Thumbs Up: Comfortable ride, quiet cabin
Thumbs Down: Turbo engine and manual transmission, but little entertainment value
Buy This Car If: You prefer to row your own gears, yet want comfort over performance
Buick’s Verano sedan was built to deliver the fuel-sipping advantages of a compact, while serving up more content than buyers in the class are used to. While the Verano was new for the 2012 model year, a turbocharged variant, dubbed the Verano Premium, has been introduced for 2013. Now that GM brand Pontiac is history, the company is hoping that Buick can pick up some of the enthusiast buyers left in the cold by Pontiac’s shuttering.
The Verano Premium, then, becomes the most affordable performance option in the Buick catalog. Its forced-induction 2.0-liter four-cylinder cranks out 250 horsepower and 260 pound feet of torque, and even gives buyers the choice of a six-speed manual gearbox. What’s noticeably absent, however, is a sport suspension or supportive sport seats, which makes us wonder exactly what demographic Buick was going for. We’re certain the Verano Premium with the six-speed automatic transmission will be a best-seller, but we can’t imagine Buick delivering many manual transmission examples.
The Verano is a good-looking car, and it reminds us of a three-quarter scale Buick Regal. The Verano’s grille is even more prominent, however, extending all the way to the edge of the hood. Headlights are large (or perhaps this is just a proportional thing), which represents an odd styling departure from today’s mainstream smaller-is-better automotive lighting trend.
In profile, the Verano’s daylight opening is similar in shape to the Regal’s without being a direct copy. Both are trimmed in chrome and both sport a blacked-out B-pillar for a cleaner look, but the Verano sports a sharper angle on its C-pillar trim. The compact Buick sports a styling line that sweeps up from the rocker to match the lower angle of the rear door, while the Regal uses a similar styling trait on its front door; the difference is subtle enough, however, that neighbors will likely ask you how you like your new Buick Regal.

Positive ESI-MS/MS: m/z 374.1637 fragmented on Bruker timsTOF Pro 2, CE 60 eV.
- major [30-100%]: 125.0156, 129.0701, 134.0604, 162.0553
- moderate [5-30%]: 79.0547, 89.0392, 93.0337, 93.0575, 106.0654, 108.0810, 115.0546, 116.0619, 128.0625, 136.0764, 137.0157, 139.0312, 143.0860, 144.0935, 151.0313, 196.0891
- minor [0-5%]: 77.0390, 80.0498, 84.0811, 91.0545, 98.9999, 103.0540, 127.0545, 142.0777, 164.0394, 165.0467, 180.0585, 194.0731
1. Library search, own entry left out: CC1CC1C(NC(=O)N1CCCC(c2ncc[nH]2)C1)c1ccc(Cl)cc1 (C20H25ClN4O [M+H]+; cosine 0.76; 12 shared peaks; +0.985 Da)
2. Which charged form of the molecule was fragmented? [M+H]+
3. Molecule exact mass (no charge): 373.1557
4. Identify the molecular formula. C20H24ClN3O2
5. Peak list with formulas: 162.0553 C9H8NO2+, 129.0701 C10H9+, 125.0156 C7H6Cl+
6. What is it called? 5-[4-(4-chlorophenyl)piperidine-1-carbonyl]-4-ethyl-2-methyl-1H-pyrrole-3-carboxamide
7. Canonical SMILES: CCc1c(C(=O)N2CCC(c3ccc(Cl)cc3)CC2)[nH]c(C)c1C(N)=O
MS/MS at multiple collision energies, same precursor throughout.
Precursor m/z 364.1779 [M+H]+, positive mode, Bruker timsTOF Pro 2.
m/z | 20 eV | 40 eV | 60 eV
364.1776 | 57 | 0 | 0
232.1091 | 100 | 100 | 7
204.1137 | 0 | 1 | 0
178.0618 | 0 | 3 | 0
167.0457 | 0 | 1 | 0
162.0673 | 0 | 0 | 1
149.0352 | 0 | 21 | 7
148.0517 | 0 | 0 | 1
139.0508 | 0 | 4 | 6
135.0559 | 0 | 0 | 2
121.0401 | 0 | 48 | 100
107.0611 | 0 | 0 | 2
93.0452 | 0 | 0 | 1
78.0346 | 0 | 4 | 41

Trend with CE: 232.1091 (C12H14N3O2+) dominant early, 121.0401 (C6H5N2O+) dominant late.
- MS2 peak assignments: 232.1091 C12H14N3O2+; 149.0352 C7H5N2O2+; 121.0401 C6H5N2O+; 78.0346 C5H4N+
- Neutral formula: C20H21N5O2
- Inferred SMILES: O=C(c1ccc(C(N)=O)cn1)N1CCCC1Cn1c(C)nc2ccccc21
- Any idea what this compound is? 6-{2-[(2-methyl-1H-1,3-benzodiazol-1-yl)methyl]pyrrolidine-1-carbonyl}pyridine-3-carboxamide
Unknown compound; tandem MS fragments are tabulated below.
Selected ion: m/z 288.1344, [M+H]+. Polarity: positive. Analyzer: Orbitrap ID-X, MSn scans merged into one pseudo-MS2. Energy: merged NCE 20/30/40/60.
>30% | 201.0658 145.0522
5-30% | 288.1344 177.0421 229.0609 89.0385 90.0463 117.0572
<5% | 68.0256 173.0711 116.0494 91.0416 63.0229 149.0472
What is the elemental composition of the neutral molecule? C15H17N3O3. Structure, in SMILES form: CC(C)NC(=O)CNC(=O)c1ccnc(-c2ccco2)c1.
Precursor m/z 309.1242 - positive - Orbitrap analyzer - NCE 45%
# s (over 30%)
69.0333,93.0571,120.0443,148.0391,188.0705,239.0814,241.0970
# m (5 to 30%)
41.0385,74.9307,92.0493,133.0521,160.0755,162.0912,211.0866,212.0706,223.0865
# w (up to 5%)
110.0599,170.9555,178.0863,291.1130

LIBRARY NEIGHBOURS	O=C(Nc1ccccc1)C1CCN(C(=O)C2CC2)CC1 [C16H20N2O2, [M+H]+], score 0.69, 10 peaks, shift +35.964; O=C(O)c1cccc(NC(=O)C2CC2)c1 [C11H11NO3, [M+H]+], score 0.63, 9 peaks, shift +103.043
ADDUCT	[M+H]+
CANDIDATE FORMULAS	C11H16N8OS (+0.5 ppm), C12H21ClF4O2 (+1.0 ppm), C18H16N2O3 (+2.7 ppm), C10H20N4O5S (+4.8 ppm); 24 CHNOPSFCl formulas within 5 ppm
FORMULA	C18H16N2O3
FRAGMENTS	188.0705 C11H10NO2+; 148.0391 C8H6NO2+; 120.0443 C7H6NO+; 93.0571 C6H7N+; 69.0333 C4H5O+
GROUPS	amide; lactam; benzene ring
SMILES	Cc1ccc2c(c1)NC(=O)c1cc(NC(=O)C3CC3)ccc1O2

The biggest difference between the Verano and its bigger brother comes at the rear, where the smaller sedan gets chrome tail light trim (as opposed to a chrome trim strip on the Regal), a flat trunk lid and larger tail lights. The rear fascia shape is decidedly different, too, with the Verano going angular to the Regal’s round.
Inside, the Verano’s dash does a good job of reminding occupants that this is no ordinary compact. It’s not full-on luxury, to be sure, but it is an eye-pleasing blend of colors, textures and shapes. The crash pad, for example, is finished in a color to match the Verano Premium’s interior, while the dash upper and lower are finished in black plastic and vinyl. There’s the obligatory faux wood, too, but thankfully this is kept to a minimum and offset by the metallic trim used to highlight the center stack. Our only criticism here is the same criticism we have for most high-end GM vehicles: the center stack is an overly complex blend of multi-function buttons that’s far from user-friendly. Sure, any buyer will get used to this in time, but it’s not nearly as intuitive as the controller-type input systems used by Infiniti, Audi, BMW and others.
Though we’re less than fond of the peppermint-candy-blue used by Buick to light its instruments and controls, we otherwise liked the Verano’s dials. Both tachometer and speedometer use markings that you’d expect to see on a precision gauge or fine watch, and like the dash itself they do a good job of conveying an upscale message. We like the chrome trim on the instrumentation, too, along with the large and comprehensive driver information display.